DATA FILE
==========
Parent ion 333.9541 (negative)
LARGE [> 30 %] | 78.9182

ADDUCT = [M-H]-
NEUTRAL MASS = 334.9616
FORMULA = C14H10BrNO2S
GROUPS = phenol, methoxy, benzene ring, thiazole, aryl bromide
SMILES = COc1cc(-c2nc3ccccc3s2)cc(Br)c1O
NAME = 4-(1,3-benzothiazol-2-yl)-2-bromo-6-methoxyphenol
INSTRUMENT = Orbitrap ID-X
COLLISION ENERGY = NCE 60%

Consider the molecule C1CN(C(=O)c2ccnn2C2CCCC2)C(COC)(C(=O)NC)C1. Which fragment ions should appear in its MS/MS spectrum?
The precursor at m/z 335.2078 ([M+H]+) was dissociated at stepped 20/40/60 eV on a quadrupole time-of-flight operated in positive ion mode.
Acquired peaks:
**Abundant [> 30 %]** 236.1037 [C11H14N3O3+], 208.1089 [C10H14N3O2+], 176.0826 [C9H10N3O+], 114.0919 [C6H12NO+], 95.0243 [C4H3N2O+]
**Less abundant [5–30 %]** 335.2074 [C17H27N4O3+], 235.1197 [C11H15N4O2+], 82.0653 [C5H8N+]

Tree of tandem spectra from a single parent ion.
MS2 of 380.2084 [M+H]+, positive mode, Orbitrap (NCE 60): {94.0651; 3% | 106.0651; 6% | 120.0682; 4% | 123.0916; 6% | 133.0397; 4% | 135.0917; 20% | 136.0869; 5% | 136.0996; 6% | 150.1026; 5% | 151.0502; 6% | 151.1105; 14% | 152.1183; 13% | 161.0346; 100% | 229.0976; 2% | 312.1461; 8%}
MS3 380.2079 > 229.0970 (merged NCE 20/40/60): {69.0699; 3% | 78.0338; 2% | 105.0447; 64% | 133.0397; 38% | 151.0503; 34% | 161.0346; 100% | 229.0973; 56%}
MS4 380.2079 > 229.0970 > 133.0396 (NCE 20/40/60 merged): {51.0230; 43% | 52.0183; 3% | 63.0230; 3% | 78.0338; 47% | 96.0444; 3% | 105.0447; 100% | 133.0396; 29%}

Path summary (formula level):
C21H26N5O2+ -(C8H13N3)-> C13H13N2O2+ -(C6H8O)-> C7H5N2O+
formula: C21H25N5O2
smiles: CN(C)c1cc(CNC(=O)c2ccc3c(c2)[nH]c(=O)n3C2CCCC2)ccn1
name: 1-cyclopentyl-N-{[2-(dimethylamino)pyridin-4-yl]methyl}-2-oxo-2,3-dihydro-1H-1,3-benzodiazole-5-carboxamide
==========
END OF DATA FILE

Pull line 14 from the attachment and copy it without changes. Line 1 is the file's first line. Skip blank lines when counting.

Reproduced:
**Abundant [> 30 %]** 236.1037 [C11H14N3O3+], 208.1089 [C10H14N3O2+], 176.0826 [C9H10N3O+], 114.0919 [C6H12NO+], 95.0243 [C4H3N2O+]